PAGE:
The Atlantic - 1 Oct 2018
The famous historian and philosopher argues that AI could erase many practical advantages of democracy, and erode the ideals of liberty and equality. Also, if we don’t take steps to stop it, it will further concentrate power in the hands of a small elite. This must-read comes with the caveat that his prognosis couldn’t be darker: “Together, infotech and biotech will create unprecedented upheavals in human society, eroding human agency and, possibly, subverting human desires. Under such conditions, liberal democracy and free-market economics might become obsolete” (reads in about 10 min).
Published in Weekly selection 2 September 2018
MIT Technology Review - 14 Aug 2018
How did digital technologies go from empowering citizens and toppling dictators to being used as tools of oppression and discord? This is a must-read to understand how digital technology went from an instrument promoting democracy to a weapon charged to undermine it. It offers a clear, brief review of the different stages of social media; from (1) the euphoria of discovery to (2) the audacity of hope, (3) the illusion of immunity and (4) the power of the platforms. It offers in conclusion a few recommendations to deal with the problem (reads in 8-9 min).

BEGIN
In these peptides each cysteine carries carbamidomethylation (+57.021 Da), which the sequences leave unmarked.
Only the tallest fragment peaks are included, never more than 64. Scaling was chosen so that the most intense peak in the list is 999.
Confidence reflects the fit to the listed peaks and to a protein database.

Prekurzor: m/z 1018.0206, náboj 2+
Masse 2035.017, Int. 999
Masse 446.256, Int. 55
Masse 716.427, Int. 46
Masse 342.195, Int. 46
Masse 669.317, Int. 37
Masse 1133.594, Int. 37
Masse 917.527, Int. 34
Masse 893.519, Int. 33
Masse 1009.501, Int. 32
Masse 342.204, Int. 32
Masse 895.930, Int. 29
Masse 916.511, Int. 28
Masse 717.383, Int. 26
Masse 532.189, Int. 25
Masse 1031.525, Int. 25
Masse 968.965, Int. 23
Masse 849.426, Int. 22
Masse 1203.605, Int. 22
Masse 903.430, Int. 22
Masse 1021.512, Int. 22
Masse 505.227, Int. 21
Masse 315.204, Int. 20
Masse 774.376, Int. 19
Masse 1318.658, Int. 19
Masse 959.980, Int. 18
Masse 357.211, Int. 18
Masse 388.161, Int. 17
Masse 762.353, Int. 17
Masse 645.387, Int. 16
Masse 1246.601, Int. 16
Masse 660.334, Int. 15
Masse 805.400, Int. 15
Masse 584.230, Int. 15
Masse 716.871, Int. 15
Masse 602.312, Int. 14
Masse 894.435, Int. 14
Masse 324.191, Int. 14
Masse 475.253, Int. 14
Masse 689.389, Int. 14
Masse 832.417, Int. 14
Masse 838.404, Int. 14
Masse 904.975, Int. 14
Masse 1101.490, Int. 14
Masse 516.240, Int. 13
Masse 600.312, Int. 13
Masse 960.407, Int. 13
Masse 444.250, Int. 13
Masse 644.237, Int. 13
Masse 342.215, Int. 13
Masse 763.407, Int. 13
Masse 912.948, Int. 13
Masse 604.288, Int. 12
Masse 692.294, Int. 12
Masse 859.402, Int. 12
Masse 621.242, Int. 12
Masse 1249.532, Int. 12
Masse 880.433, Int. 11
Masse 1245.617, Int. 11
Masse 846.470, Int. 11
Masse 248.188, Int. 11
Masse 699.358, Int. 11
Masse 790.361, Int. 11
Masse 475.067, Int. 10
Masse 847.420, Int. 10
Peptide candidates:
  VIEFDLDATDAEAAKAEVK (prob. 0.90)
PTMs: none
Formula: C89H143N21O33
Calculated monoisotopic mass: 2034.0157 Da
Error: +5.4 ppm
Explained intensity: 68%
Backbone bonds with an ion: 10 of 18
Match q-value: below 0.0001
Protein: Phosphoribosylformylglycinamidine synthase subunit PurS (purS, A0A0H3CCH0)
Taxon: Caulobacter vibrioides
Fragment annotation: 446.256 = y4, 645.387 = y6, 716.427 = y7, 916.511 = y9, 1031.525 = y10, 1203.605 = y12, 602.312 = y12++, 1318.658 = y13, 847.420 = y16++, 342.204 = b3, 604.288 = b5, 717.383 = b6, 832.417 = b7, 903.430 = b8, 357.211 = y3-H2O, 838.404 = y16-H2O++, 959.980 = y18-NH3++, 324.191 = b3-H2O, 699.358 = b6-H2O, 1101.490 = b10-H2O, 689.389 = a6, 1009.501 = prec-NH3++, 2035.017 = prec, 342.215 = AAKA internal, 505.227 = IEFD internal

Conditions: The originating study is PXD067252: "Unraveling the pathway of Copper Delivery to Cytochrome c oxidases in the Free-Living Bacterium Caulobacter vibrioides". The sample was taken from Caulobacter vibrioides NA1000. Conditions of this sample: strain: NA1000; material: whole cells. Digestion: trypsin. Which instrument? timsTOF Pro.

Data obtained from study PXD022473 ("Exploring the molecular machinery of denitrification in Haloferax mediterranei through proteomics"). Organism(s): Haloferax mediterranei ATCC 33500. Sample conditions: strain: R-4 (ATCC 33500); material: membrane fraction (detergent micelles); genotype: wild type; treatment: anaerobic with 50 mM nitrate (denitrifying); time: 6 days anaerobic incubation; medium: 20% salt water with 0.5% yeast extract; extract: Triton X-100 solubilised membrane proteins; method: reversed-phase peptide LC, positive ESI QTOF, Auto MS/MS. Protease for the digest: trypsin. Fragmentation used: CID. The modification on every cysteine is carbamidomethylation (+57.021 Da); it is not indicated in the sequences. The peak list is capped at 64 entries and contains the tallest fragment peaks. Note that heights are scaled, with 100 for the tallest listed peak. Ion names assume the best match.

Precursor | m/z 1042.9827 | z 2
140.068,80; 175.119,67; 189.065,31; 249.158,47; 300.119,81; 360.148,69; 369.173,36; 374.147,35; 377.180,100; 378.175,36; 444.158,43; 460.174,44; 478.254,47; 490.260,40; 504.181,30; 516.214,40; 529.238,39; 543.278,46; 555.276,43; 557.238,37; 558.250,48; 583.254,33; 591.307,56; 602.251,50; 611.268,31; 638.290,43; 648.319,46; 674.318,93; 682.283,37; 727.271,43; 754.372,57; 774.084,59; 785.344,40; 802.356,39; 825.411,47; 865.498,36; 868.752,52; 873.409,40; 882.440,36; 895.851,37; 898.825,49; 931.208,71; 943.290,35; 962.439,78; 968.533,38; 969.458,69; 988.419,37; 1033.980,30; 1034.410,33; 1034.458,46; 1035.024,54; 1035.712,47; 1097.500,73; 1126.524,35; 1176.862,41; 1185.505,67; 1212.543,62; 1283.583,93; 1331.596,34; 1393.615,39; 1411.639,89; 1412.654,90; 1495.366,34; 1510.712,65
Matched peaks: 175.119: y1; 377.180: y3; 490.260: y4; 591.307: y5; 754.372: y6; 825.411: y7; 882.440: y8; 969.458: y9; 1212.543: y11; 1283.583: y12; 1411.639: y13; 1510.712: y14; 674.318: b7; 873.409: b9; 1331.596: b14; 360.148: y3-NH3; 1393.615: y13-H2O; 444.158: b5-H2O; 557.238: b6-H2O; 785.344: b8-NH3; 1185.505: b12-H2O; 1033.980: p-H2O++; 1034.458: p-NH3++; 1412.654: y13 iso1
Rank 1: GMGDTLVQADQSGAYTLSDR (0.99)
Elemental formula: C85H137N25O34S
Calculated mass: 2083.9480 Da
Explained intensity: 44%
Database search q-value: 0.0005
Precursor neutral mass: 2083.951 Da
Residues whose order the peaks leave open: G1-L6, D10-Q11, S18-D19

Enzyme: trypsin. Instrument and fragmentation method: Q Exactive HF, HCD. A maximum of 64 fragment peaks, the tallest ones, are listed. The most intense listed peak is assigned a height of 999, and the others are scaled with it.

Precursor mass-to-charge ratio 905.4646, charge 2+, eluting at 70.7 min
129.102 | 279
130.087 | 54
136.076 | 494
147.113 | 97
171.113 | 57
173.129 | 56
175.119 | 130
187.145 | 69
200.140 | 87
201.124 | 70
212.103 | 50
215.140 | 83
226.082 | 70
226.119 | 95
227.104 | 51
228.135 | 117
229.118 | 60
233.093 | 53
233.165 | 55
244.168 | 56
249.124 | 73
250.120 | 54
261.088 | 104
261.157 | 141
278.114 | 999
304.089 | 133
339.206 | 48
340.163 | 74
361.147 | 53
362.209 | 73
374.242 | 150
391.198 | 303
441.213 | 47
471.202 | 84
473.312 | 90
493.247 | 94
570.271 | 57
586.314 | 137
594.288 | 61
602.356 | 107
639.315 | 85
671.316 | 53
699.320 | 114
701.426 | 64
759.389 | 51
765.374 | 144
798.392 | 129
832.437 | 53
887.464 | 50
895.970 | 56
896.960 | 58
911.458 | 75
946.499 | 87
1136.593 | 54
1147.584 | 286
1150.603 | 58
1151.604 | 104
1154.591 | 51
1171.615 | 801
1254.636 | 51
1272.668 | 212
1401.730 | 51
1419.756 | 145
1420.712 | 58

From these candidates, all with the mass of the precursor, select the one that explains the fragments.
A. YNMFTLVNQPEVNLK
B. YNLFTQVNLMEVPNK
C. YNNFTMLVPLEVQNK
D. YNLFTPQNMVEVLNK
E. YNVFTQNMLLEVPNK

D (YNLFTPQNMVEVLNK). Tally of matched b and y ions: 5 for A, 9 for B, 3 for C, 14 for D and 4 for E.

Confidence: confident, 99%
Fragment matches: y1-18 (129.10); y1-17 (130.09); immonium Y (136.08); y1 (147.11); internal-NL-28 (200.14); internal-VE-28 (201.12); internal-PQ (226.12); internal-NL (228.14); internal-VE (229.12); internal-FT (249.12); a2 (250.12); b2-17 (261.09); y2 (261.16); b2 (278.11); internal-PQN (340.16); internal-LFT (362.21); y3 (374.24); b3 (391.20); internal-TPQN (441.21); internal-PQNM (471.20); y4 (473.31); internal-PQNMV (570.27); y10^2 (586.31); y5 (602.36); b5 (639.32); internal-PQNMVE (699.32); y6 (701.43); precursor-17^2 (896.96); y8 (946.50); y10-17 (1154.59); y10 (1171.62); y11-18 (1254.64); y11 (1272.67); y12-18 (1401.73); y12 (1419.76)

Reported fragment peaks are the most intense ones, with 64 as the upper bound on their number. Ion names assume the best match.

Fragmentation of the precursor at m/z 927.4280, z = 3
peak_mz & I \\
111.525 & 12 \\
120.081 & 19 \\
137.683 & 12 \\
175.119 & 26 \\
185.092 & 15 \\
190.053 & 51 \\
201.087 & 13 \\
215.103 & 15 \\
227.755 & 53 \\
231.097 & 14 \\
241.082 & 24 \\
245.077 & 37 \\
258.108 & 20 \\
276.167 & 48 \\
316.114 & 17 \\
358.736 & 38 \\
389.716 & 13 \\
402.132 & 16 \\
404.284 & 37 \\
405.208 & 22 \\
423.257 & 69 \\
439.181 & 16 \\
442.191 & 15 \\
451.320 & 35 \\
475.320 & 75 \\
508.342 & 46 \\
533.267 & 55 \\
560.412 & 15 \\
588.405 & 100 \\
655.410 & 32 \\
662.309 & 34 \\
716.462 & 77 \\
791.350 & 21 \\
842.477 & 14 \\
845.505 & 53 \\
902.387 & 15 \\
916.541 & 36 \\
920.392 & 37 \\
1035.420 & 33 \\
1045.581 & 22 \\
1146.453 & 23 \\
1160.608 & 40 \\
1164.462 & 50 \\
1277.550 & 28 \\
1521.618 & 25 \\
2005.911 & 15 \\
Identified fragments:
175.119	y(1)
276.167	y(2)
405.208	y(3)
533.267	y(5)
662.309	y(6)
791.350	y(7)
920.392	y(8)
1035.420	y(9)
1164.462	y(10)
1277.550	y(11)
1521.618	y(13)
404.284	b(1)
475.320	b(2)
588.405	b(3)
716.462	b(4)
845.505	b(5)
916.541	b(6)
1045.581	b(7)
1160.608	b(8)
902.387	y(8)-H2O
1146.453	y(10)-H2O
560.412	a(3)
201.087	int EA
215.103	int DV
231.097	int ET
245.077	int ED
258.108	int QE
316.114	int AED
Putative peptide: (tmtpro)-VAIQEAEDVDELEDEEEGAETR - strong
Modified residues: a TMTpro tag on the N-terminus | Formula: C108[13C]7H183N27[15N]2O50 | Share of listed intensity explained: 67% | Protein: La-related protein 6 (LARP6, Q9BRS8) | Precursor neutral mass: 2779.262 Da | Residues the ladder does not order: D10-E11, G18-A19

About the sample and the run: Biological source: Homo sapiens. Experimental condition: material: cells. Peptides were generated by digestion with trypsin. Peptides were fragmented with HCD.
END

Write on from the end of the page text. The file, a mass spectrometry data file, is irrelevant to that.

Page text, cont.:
Published in Weekly selection 17 August 2018
Politico Magazine - 10 Jul 2018
The article crystallizes the difference of perception about tech: Asian societies tend to see it as an opportunity (while Europeans focus more on its disruptive nature). The founder and executive chairman of the QI Group of Companies (a multinational headquartered in Malaysia) argues the following: predictions of social catastrophe that accompany every period of rapid technological change are always wrong. Like many other Asian entrepreneurs, he asserts that, in addition to liberating time, technology will also liberate resources by continually lowering the cost of existing goods and services (reads in 5-6 min).
Published in Weekly selection 14 July 2018